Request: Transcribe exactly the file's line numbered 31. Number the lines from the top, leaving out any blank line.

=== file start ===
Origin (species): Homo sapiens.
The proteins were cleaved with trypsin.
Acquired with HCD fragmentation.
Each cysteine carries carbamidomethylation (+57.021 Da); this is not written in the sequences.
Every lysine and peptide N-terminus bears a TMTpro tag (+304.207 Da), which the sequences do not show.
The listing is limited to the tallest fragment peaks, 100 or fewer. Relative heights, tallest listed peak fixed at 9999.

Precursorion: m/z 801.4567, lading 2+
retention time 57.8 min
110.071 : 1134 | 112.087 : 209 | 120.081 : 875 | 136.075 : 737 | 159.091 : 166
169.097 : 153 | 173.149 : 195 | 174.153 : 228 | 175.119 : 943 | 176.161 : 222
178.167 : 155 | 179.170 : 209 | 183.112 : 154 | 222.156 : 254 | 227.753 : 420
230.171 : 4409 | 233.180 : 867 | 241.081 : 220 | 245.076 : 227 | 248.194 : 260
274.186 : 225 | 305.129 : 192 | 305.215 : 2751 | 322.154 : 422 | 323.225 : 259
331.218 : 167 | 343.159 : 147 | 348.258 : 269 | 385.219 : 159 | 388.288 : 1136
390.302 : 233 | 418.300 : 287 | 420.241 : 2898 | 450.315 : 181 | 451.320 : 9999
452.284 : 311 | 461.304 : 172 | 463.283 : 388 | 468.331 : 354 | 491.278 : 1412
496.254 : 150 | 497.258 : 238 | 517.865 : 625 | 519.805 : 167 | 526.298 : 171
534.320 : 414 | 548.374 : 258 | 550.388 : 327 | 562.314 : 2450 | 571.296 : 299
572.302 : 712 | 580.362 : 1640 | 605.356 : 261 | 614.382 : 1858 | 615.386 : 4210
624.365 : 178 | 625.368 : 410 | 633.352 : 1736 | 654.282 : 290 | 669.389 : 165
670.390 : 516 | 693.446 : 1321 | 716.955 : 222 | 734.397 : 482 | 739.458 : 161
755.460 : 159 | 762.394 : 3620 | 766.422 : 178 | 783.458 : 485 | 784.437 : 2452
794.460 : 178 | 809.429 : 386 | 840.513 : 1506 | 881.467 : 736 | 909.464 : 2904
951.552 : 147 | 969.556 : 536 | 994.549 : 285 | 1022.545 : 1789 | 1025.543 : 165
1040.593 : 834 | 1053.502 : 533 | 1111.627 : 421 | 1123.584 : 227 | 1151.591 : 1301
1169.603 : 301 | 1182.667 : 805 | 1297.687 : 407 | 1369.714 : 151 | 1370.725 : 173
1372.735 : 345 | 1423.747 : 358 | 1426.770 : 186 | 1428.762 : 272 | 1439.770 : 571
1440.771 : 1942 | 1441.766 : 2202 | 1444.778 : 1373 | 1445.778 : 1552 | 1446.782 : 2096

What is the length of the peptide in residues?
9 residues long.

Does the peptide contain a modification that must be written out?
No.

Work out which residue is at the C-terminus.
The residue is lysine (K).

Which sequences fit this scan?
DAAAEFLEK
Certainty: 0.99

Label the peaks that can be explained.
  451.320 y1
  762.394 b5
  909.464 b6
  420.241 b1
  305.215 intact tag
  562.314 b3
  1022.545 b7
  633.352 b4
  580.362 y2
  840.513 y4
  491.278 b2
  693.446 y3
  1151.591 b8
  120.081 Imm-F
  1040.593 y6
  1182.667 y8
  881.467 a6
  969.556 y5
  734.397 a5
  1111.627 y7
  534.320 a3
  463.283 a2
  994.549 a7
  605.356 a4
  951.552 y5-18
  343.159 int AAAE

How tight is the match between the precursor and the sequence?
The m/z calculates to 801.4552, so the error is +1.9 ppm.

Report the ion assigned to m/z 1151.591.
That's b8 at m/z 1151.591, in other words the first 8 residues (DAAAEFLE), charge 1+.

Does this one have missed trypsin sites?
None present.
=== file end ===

Does the peptide contain a modification that must be written out?